Pastors and Loans
Many churches help their pastors get into a home by providing money for a down payment. These funds can be a taxable gift and become taxable income in the year they are received and may be designated as housing allowance OR the funds can be considered a loan to the pastor. Churches that “loan” money to their pastor need to be aware of several things.
1. In the past loans in excess of $10,000 would require interest be assessed. However the IRS no longer requires interest* be assessed on a loan of less than $100,000 for a pastor with less than $1,001 of investment income (interest, dividends, capital gains, etc.). If the pastor has more than $1,000 of investment income, interest must be assessed on loans over $10,000. You need an interest rate, which is equivalent to the federal discount rate. There are two ways to assess interest:
- METHOD 1–CANNOT BE DESIGNATED HOUSING ALLOWANCE Multiple the amount of the loan by the interest rate and add that amount to the pastor’s wages on his W-2. No money actually changes hands. (Example: $15,000 x 3% = $450. The church would add $450 to block 1 of the W-2.) Because the pastor never actually makes an interest payment to the church the interest payment may not be housing allowance.
- METHOD 2-CAN BE DESIGNATED HOUSING ALLOWANCE Multiple the amount of the loan by the interest rate and add that amount to the pastor’s income as housing allowance in block 14 of the pastor’s W-2. This increases the pastor’s total income by $450. (Example: $15,000 x 3% = $450) Using a salary reduction the pastor pays the interest back to the church each pay period. (Divide $450 by the number of pay periods. $450 divided by 12 = $37.50. If there are 12 pay periods per year the pastor would have $37.50 deducted from each paycheck to pay the interest due to the church.) The advantage to this method is that the interest payment may be designated housing allowance as long as the loan is secured by the home.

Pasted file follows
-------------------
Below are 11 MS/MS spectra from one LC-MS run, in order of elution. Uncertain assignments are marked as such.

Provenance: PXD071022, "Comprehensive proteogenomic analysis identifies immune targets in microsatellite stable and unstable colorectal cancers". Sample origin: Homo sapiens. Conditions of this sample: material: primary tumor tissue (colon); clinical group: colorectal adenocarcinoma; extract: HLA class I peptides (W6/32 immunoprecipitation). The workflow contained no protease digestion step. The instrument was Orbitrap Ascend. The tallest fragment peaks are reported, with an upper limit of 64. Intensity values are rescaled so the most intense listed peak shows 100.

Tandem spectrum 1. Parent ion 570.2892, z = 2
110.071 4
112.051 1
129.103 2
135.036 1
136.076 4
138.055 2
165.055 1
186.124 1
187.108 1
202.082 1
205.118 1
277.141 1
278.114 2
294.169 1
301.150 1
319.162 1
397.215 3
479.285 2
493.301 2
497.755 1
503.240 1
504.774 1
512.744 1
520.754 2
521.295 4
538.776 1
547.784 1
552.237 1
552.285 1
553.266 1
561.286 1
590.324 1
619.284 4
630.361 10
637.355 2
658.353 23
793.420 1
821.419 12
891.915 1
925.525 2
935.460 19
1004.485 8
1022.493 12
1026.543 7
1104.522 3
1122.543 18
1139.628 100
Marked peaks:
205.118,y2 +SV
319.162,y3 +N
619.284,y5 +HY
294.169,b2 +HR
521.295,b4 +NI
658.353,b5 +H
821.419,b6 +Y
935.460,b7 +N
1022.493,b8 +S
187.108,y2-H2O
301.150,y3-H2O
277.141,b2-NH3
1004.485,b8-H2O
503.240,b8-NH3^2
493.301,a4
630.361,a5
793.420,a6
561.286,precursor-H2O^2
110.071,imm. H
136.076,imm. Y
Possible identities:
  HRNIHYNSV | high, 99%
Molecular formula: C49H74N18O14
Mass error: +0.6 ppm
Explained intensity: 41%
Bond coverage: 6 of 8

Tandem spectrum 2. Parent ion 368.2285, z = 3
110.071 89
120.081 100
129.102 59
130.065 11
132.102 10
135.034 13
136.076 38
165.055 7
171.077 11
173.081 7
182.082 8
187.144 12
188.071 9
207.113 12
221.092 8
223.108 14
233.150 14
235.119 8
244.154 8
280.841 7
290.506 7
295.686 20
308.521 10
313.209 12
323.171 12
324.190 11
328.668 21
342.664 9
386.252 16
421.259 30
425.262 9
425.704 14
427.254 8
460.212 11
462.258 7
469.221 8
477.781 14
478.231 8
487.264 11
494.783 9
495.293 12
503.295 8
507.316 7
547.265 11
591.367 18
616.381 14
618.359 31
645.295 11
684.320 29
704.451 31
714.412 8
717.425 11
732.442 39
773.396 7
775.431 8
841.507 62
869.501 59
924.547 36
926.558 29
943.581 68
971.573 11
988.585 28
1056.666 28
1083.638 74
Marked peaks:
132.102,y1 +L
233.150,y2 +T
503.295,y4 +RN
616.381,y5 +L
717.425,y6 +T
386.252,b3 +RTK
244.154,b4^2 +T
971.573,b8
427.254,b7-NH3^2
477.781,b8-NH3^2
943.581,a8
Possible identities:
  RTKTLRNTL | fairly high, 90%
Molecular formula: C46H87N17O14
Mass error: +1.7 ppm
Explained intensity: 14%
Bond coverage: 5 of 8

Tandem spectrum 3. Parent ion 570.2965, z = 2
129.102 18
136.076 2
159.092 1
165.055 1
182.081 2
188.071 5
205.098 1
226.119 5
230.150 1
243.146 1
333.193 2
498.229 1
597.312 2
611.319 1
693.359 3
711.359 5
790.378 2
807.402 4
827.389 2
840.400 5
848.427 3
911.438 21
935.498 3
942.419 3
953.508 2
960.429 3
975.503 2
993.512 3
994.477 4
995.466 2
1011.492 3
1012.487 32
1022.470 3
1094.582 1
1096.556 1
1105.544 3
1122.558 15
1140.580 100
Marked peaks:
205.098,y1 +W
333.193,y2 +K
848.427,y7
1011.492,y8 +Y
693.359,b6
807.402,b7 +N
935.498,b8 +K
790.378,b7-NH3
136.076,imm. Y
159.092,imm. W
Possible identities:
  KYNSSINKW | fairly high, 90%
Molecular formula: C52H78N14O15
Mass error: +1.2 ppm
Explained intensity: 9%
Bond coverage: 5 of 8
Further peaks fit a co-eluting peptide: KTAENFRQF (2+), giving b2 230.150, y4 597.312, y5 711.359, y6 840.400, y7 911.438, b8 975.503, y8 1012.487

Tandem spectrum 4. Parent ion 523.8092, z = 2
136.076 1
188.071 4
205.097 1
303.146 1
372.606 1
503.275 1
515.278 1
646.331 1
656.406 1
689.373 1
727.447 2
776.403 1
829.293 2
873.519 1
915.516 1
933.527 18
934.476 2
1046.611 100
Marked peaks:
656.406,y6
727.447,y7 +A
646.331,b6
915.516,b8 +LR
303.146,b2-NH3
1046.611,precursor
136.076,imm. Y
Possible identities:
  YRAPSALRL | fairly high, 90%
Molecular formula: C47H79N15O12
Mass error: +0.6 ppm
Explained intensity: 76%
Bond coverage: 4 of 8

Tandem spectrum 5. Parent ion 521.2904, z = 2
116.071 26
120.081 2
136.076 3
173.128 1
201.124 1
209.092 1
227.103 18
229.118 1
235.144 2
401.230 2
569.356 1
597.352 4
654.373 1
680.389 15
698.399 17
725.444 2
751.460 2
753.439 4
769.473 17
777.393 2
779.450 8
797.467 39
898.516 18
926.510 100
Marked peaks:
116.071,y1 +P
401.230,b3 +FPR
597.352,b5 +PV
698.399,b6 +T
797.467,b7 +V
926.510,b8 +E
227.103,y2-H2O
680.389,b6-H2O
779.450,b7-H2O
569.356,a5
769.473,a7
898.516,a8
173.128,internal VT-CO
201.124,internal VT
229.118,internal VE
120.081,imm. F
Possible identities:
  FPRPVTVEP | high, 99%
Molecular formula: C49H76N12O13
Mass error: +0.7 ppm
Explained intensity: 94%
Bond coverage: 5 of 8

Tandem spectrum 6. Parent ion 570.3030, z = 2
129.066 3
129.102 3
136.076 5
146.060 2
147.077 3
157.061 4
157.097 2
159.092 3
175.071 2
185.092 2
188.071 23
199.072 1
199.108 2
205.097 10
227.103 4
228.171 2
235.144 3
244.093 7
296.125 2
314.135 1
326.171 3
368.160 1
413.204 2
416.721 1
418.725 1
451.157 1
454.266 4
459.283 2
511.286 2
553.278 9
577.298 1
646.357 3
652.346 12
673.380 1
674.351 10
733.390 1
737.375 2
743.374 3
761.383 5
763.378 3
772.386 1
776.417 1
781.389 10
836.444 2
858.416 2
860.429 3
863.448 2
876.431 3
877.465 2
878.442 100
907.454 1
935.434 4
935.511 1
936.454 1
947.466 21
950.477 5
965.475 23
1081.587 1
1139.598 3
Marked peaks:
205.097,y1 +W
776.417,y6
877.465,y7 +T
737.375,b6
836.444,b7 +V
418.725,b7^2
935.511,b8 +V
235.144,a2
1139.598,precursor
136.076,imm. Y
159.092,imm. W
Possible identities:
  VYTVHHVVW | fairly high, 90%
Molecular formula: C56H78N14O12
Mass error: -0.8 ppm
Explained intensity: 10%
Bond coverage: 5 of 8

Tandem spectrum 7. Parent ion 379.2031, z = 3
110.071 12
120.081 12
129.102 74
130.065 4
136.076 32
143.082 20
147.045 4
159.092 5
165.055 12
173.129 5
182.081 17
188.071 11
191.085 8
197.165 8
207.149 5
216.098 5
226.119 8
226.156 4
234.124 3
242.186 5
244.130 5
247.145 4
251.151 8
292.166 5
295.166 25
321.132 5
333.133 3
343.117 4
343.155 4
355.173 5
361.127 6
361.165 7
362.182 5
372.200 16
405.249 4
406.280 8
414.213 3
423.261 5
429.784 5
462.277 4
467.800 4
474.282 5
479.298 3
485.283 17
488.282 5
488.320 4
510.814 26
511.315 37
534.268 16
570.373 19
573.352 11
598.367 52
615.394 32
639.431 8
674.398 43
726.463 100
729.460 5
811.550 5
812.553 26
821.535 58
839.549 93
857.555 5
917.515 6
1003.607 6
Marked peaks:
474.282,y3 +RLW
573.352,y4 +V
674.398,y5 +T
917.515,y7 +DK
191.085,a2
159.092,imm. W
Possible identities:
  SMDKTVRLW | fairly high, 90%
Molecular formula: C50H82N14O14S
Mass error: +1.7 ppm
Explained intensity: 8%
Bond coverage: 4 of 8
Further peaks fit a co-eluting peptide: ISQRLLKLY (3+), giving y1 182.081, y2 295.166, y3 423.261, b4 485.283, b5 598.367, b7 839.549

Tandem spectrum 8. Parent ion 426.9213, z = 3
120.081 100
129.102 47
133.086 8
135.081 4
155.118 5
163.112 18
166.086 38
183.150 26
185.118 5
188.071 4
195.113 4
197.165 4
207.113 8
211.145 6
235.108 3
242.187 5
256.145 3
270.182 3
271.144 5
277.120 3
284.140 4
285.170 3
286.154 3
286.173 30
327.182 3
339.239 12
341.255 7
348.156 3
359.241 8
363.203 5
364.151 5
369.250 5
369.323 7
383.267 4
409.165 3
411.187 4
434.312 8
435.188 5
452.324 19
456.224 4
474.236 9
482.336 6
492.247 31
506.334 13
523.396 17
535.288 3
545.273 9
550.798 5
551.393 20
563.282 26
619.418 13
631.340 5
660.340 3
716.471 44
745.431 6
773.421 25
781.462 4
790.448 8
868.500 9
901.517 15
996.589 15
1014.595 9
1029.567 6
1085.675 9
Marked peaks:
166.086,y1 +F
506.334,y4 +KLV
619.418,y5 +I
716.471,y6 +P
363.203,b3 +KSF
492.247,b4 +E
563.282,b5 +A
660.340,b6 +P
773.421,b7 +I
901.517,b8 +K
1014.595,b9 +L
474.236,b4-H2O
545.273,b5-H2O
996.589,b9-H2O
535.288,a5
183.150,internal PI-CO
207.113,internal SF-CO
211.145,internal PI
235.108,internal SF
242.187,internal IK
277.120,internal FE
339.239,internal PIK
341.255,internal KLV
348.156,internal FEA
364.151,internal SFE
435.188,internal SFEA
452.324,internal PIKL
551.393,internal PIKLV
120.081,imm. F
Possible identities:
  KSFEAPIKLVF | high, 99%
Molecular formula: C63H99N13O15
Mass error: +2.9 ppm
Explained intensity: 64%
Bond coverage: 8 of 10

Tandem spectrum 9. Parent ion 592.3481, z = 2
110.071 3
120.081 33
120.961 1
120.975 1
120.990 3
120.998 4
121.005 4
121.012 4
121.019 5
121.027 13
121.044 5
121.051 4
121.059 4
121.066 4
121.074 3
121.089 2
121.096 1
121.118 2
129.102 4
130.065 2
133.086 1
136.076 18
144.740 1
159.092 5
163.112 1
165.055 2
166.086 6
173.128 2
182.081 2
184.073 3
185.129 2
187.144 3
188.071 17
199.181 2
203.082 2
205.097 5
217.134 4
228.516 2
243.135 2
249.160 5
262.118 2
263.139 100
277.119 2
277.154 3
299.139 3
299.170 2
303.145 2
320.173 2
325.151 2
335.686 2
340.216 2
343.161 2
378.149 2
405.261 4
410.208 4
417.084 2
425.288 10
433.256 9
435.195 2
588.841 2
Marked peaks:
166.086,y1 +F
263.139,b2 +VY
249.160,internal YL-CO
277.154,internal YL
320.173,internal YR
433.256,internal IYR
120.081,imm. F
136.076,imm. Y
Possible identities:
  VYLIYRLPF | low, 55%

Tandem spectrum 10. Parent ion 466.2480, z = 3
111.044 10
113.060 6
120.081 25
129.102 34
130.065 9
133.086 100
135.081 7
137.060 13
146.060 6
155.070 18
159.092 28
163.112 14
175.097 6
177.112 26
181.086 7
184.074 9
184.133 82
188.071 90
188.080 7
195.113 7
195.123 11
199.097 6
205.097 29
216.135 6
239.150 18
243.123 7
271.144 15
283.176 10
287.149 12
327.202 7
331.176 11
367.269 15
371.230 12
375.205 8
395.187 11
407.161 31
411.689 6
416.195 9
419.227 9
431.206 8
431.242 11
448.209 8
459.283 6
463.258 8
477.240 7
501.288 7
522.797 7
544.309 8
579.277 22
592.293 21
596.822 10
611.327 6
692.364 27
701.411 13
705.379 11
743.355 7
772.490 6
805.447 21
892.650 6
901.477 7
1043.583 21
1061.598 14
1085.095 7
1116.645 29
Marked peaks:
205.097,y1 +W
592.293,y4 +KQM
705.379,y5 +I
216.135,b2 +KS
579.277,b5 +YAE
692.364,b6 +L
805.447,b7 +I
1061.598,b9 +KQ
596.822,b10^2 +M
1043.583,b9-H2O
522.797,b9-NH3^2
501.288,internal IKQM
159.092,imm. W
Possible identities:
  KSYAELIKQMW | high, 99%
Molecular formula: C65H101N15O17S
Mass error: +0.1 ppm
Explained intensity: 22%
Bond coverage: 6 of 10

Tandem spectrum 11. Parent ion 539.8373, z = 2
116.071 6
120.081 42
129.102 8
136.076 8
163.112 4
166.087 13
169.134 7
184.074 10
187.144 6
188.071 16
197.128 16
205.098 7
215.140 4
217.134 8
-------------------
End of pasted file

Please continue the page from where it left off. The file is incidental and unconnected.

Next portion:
2. There is no such thing as a “contract” for forgiveness either written or verbal. (When such a contract exists the IRS would recognize the entire contracted amount to be income in the year of the contract.) Churches who wish to give their pastor’s a loan are free to do so. If after a year or several years they wish to forgive all or a portion of the loan they may do so (but they cannot forgive the loan via a contract). The forgiven amount becomes taxable income in the year forgiven (and it may be designated housing allowance if the loan is secured by the home), however the church may not make an agreement to forgive an amount in future years.
3. The loan needs to be secured by the home.This is necessary in order for any interest payments, loan payments or future forgiven amounts to be considered housing allowance and to be deductible as mortgage interest on Schedule A.
*IRS Code Sec. 7872(d)